Pope's in-flight press conference on return from Lima


Source: Vatican News Service

Pope Francis returned to Rome today, concluding his 22nd Apostolic Journey outside Italy. During the press conference on the flight back from Lima, the Holy Father spoke about the warmth of the people of Chile and Peru and addressed the subject of his defence of a bishop accused of covering up sexual abuse, the in-flight wedding he presided over, and the liberal policies of some South American countries.

There were many emotional moments through the trip, he said, noting especially the final Mass at Lima's Las Palmas air base at which more than one million three hunds thousand were present. The Holy Father said he was especially moved by his visit to the women's prison in Santiago. "Seeing these women, the ability to change their lives, the power of the Gospel, moved me very much." He also mentionedf his meeting in Puerto Maldonado in the Amazon rainforest, and his visit to the Little Prince children's home in Peru.

However, the press conference was dominated by questions about the Pope's remarks in Chile on the case of Bishop Juan Barros who has been accused of personally witnessing sexual abuse by a popular Chilean priest. The Holy Father has consistently supported the Bishop, saying he has seen no evidence to substantiate the accusations.

Responding to questions, Pope Francis acknowledged that some of his remarks had "wounded" survivors of abuse. "I ask pardon if I have hurt them without realising it" he said, insisiting that this was not his intention. He also admitted that the words he had used were unfortunate, but said the Bishop in question would remain in place, because as he said: "I cannot condemn him if I do not have evidence."

Pope Francis was also asked about the status of the Pontifical Council for the Protection of Minors, which was headed by Cardinal O'Malley. The Commission's mandate expired in December 2017 and has not yet been renewed. The Pope was asked whether this meant that the protection of minors was no longer considered a priority. Interrupting the question, Pope Francis said that as with Benedict XVI before him, the official line he has taken remains 'zero tolerance'. He said he appreciated the work the commission has done so far and that work will continue. Currently the renewal of membership on the commission is ongoing but needs time to be completed.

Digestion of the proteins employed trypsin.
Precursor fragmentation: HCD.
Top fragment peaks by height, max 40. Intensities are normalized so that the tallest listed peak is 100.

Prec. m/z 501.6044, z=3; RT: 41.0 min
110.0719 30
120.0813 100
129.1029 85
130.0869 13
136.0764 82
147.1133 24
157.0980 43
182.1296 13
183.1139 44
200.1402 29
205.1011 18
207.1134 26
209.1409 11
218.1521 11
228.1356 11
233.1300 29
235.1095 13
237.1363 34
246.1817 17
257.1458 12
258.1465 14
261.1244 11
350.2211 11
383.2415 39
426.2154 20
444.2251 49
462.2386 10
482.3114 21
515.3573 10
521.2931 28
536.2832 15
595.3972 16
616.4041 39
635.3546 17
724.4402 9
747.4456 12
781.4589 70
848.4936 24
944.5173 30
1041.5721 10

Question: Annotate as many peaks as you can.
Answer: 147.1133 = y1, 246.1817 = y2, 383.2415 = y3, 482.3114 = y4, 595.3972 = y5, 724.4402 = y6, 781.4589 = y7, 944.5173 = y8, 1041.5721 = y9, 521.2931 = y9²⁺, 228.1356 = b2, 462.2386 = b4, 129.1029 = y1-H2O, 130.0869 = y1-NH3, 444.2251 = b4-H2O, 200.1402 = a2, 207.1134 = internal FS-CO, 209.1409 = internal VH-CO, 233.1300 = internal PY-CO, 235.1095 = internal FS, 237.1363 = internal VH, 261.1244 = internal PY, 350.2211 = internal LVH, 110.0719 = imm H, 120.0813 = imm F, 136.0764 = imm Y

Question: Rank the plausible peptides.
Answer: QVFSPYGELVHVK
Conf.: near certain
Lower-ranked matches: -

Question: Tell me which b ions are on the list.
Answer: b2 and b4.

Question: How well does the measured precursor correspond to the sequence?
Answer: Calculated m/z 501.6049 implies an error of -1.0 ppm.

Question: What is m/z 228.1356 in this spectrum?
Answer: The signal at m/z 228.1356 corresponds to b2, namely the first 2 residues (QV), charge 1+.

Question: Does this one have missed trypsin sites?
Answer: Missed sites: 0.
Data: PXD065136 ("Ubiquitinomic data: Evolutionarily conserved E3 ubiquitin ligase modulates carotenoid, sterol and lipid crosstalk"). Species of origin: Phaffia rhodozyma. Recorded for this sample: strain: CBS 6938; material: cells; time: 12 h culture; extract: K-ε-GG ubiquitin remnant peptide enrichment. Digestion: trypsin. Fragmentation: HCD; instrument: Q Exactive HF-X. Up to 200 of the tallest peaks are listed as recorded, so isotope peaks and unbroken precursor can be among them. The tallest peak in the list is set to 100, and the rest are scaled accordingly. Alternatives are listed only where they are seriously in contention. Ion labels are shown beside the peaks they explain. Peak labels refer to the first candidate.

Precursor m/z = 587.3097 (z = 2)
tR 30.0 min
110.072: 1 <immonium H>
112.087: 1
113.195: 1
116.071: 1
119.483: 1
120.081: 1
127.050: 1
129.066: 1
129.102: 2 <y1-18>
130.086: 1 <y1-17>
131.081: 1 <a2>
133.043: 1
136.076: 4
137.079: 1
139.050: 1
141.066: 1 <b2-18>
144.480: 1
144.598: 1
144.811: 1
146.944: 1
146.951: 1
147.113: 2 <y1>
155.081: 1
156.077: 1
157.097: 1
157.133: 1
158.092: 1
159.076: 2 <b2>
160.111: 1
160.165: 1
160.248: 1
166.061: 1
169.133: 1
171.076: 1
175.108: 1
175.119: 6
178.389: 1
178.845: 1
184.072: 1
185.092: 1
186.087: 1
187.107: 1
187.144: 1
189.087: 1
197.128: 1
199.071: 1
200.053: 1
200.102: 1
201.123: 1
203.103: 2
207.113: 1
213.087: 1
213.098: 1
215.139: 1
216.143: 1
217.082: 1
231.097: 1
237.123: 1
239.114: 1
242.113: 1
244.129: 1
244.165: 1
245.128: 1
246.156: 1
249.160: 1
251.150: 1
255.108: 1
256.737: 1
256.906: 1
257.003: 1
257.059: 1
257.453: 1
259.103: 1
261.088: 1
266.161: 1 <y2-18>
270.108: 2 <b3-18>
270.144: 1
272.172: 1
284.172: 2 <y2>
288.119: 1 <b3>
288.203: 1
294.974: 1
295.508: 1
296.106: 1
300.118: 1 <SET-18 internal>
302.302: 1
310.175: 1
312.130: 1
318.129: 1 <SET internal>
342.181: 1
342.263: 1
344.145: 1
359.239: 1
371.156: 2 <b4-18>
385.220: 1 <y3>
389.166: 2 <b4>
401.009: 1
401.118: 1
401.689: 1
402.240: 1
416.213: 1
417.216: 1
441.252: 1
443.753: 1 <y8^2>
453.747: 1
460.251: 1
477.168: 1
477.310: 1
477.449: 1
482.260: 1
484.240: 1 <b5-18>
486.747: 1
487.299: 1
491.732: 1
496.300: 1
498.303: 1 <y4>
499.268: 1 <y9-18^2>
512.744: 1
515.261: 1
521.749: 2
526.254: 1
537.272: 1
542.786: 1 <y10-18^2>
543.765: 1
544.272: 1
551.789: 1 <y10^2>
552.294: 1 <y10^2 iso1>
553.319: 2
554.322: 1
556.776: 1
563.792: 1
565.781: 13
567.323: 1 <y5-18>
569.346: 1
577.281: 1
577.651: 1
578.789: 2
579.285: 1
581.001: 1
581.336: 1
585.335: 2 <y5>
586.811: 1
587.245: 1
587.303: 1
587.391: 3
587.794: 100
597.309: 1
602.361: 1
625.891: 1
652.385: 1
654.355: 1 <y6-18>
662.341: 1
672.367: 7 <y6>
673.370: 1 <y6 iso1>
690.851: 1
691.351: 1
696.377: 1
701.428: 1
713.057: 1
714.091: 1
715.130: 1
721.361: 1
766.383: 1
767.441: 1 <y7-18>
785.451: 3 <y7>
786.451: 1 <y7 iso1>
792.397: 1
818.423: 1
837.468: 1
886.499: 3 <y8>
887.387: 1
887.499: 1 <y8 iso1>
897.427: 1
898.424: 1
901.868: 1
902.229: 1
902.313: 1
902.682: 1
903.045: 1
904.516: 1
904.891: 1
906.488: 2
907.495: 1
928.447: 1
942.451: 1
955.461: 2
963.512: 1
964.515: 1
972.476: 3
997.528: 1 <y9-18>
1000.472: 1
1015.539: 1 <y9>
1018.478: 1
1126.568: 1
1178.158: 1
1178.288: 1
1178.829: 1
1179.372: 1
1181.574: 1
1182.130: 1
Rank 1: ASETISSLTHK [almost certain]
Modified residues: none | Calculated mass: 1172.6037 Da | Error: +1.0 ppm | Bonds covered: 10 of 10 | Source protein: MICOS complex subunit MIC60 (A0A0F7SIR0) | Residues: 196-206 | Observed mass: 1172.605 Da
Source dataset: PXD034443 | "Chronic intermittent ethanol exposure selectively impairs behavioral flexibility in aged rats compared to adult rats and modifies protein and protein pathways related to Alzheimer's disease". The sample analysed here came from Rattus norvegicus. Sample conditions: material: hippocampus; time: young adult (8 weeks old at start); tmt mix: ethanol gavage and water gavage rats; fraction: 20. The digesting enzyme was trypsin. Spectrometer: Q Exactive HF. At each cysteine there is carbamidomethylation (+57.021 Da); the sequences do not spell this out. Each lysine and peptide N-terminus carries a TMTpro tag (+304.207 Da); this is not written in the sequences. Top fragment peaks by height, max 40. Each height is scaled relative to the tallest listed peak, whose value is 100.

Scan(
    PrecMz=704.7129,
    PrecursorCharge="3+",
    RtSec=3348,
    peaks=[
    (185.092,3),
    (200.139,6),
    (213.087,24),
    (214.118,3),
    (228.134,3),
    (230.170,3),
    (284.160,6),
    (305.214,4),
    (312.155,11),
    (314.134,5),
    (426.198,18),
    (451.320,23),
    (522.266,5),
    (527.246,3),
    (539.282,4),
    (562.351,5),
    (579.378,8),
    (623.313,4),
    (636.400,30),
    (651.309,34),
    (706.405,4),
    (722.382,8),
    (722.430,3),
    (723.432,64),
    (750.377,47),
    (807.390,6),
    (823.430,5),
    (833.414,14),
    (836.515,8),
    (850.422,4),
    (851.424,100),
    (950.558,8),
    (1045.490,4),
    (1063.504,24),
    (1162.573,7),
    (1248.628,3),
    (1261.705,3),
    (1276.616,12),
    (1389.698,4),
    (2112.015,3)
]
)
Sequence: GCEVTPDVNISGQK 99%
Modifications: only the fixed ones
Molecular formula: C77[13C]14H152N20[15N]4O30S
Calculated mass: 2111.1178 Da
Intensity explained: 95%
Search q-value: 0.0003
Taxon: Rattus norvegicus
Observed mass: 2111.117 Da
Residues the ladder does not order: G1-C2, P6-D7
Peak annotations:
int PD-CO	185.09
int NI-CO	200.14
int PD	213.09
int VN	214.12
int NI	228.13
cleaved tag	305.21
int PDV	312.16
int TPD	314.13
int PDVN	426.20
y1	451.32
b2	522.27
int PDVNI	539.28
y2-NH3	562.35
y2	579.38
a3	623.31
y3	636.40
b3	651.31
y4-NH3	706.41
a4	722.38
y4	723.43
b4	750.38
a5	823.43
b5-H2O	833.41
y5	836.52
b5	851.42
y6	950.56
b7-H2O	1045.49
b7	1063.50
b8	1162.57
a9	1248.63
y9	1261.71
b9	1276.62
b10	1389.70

Reporters also asked about the inflight marriage the Pope had presided over during his trip. He said: "I questioned them a little bit and their answerrs were clear - 'for their whole lives ' - And do you know these things I asked? Do you have a good memory? They told the Pope they had done a marriage preparation course. He said the couple were prepared and they asked him to celebrate their marriage. The Pope noted "The Sabbath was made for man, not man for the Sabbath." "All the conditions were clear" he said. "And so why not do what can be done today without putting it off until tomorrow.."

Other topics touched on during the press conference included questions on environmental policies that contrast the protection of nature with protection of human beings, and the necessity of rooting out corrruption in Latin America.

Pope Francis said he had nothing to add to the comments of Cardinal Maradiaga in response to a question concerning accusations that the Honduran prelate had musused Church funds.

Regarding the political situation in Chile, Pope Francis said he didn't know the situation very well, but nonetheless he said liberal policies in some countries in Latin America had led to greater poverty. Saying he was not an expert, he said: "in general, a liberal policy that does not involve all peoples, is selective and brings them down."

Pope Francis arrived in Rome about 2.15 this afternoon. Immediately on his arrival went to the Basilica of St Mary Major to pray before the image of Our Lady Salus Populi Romani in thanksgiving for a successful journey.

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